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[Editorial] Politics of fear
Important to focus on scientific data over Fukushima wastewater releaseBy Korea Herald
Published : June 19, 2023 - 05:31
The sales of sea salt are said to have surged at many supermarket chains this month. Salt sales reportedly increased 55.6 percent while sun-dried salt sales rose 118.5 percent on-year at Emart June 1-14. Salt sales at Lotte Mart rose 30 percent over the same span from a year earlier. Sun-dried salt sales at an online shopping mall increased sixfold on-year June 1-14.
Some shoppers joined wholesalers in stockpiling salt out of fear that Japan’s planned release of treated wastewater from the wrecked Fukushima Daiichi Nuclear Power Plant this summer will contaminate sea water surrounding the Korean Peninsula.
Such fears may be excessive. Some experts say sun-dried salt will not be affected by tritium because tritium exists in the form of water, which evaporates in the process of making sun-dried salt. Radioactive nuclides such as cesium and strontium do not evaporate but the plant's operator, Tokyo Electric Power Company, says they are filtered to safe levels for discharge by the Advanced Liquid Processing System, which removes radioactive materials from the contaminated wastewater.
Heo Gyun-young, who heads the technical review committee of a government task force formed to respond to the planned Fukushima wastewater release, said in a daily task force briefing Thursday that the tritium to be discharged through the wastewater will not affect people's health. The amount of radiation from one adult chest X-ray is 0.1mSv, while that of the tritium to be released into the sea after being treated as planned by the Japanese government is 0.00003mSv. Civic groups and news media have raised the issue of the long-term effects of releasing the tritium, a radioactive material that cannot be filtered out through the ALPS.
Vice Oceans Minister Song Sang-keun said in the briefing that radioactivity checks the government has made at 10 salt farms each month from April have not found any single radioactive material. Song also said that the government has found no problem in about 75,000 radioactivity tests taken on maritime products ever since the Fukushima nuclear accident in 2011. The ministry still continuously checks fish caught in Korea's sea waters to see if they are safe from the effects of the Fukushima nuclear disaster.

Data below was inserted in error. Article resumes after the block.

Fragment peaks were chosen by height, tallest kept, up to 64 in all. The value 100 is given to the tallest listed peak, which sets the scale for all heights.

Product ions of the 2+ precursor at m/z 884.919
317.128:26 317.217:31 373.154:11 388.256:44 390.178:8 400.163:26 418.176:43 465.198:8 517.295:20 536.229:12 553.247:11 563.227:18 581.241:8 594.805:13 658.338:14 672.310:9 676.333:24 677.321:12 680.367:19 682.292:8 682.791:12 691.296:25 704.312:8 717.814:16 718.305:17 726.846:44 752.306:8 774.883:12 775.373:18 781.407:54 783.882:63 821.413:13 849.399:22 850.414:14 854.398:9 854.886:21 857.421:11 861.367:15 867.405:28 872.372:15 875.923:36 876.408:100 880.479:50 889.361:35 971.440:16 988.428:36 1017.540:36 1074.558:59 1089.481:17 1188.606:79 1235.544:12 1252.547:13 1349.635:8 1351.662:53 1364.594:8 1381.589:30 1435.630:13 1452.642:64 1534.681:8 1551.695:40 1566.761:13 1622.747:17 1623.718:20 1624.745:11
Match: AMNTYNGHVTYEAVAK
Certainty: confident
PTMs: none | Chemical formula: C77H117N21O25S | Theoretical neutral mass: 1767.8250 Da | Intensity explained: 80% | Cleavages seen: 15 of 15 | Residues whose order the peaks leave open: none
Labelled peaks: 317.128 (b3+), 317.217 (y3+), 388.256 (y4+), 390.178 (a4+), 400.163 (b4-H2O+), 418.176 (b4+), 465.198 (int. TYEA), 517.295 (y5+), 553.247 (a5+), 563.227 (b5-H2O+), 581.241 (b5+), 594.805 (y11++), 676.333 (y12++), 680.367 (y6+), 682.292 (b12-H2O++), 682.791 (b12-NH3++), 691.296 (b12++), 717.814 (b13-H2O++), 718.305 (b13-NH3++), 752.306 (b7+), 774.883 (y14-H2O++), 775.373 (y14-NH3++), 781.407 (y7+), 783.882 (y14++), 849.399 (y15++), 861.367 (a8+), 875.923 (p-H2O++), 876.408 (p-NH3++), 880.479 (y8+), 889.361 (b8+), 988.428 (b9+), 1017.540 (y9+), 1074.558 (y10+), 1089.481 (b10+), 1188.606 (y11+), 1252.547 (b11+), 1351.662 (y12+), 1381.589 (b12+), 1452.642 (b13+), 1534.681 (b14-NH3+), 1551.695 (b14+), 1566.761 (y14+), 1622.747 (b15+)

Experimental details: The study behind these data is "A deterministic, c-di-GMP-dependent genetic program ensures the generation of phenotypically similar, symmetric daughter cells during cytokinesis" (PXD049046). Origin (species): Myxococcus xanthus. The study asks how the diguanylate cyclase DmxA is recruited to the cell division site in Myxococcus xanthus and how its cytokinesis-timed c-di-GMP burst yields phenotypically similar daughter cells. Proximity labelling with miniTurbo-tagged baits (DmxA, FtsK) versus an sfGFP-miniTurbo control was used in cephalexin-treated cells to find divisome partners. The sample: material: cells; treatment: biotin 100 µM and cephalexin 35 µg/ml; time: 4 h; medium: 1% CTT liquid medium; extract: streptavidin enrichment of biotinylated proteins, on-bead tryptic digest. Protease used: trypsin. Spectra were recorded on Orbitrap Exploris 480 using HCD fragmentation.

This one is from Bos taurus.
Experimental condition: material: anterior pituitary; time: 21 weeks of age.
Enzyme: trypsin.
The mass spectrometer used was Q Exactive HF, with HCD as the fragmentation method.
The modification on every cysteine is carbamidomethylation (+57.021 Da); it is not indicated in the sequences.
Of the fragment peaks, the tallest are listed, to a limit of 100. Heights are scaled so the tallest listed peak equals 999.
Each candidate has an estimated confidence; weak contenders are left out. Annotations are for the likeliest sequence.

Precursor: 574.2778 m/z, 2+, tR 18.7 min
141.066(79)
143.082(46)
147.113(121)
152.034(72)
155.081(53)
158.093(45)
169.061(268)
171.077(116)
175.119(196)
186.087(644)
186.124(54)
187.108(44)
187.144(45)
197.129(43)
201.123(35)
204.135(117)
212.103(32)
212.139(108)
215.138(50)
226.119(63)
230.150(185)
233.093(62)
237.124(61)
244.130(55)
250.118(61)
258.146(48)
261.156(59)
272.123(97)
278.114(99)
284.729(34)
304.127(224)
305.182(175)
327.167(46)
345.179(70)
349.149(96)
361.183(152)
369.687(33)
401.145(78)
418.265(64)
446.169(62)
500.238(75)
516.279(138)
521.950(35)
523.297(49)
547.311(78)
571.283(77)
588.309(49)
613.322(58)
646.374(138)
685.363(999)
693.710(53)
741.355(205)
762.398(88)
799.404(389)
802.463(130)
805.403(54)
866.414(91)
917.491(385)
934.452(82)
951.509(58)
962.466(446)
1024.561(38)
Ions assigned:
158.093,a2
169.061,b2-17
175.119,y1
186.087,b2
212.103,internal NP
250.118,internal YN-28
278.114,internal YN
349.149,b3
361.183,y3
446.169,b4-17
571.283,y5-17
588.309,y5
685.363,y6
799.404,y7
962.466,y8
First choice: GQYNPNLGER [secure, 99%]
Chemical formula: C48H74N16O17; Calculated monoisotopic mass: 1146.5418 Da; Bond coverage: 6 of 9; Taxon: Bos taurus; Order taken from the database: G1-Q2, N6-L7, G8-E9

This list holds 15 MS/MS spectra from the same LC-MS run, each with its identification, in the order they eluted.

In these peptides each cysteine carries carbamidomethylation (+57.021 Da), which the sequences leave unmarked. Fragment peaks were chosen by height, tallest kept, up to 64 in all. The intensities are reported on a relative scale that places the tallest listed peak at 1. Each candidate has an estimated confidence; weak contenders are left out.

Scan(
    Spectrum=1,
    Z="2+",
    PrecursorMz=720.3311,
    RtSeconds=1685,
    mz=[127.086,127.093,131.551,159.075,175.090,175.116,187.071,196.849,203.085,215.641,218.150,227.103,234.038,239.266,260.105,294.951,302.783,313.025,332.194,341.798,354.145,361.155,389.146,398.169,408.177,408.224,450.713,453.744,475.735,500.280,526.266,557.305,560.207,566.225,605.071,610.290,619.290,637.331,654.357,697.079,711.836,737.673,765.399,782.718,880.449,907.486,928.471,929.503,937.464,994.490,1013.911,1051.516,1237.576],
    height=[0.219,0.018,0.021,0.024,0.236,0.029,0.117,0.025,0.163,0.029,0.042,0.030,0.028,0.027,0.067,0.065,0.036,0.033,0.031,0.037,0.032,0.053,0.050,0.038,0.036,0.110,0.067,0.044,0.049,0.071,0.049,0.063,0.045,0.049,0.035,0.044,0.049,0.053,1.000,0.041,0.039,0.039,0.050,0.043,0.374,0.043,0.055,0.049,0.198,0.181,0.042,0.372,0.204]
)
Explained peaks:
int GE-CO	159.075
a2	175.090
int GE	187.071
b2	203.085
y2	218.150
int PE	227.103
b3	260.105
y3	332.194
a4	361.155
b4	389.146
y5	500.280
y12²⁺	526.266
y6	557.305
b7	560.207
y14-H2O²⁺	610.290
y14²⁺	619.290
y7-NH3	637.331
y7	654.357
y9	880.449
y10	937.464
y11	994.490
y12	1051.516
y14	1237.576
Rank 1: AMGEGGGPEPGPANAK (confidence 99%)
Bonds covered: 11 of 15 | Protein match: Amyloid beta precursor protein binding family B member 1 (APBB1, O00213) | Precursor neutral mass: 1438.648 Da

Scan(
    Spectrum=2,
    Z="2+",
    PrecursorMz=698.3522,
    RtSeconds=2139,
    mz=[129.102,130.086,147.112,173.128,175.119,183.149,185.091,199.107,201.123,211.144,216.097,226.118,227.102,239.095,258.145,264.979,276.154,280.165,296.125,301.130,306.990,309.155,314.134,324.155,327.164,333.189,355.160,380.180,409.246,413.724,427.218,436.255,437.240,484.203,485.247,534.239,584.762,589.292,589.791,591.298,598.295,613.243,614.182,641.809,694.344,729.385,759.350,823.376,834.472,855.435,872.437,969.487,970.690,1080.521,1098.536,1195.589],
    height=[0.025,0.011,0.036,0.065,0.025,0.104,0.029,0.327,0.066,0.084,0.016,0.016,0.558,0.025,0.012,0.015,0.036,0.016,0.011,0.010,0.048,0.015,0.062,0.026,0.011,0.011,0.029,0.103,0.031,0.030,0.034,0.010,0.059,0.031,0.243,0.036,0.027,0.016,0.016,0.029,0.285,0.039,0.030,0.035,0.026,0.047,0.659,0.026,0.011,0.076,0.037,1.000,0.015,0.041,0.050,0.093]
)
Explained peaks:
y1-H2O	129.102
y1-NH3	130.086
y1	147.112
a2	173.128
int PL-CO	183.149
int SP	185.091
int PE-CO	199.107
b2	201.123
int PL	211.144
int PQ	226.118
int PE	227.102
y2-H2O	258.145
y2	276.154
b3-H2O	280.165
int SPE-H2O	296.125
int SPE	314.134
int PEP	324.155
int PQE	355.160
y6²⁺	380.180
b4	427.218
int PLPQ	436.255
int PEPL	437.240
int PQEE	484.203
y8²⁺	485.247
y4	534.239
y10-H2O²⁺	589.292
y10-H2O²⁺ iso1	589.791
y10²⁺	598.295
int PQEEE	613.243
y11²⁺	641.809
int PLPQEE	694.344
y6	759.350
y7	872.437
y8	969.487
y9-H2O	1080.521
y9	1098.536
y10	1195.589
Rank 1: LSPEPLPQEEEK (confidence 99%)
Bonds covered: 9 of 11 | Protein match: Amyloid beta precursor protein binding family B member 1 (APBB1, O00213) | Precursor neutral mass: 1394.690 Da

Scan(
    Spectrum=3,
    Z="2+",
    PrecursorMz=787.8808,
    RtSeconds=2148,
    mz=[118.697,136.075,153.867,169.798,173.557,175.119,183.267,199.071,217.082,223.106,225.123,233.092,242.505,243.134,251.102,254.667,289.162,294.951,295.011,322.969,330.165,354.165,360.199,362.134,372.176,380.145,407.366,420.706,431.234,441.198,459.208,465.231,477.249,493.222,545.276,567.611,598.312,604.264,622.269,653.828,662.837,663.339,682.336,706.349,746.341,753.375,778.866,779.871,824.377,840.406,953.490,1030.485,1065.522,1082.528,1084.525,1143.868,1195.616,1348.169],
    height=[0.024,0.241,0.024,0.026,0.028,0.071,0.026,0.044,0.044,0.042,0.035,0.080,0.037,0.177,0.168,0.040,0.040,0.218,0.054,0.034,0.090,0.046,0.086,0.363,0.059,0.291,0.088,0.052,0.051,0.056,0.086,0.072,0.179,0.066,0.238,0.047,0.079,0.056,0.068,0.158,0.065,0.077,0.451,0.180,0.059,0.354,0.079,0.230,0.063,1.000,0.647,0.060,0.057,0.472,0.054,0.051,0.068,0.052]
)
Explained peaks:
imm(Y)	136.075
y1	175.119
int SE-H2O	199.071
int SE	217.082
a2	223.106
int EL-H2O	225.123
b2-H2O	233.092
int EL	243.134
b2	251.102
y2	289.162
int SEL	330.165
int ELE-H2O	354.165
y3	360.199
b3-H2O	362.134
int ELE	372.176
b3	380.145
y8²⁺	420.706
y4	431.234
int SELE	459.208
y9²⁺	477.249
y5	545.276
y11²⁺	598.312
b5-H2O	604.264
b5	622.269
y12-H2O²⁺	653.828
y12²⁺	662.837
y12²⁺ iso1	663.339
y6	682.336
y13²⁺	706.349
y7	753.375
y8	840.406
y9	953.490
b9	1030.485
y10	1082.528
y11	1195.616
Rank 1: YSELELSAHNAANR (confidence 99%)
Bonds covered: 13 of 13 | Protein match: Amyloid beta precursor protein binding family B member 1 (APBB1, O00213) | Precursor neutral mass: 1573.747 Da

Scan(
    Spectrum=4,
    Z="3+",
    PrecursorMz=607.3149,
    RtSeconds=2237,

One reason that public anxiety does not abate despite expert views and government measures is because the main opposition Democratic Party of Korea and some news media keep stoking fears about the Fukushima wastewater discharge.
The party held an outdoor rally in Incheon on Saturday condemning the planned Fukushima wastewater discharge. Two weeks earlier, it had held a similar rally in Busan. It has a meeting planned with those engaged in fisheries in Gangwon Province this week. Lee Jae-myung, the party’s leader, compared the wastewater discharge to “putting poison into a well” and “nuclear terrorism.” There is no reason deliberately to defend what Japan is doing but the party's assumptions and slogans to the effect that Korea's sea water and marine products will certainly be contaminated are ill-founded.
While trying to amplify fear, the party seeks to enact a special law to support fishermen. At the first glance, the bill appears to be for their sake, but it seems that it will put them in trouble. The bill itself instigates fear. If the government and the ruling party oppose it, the Democratic Party will likely criticize them for blocking a bill for fishermen. A political party seems to be twisting scientific data for its political interests.
The Fukushima wastewater discharge is an issue related not only to people's health but also to their sentiments. It is a matter of safety in scientific terms and also a matter of whether people really feel it is safe. The government must keep trying to figure out ways to dispel people's anxiety. Above all, it is important to concentrate on verifiable scientific facts and communicate with the people swiftly, transparently and continuously. It must also demand concrete and precise data and explanations from Japan if necessary, while keeping up efforts to verify them.
Articles by Korea Herald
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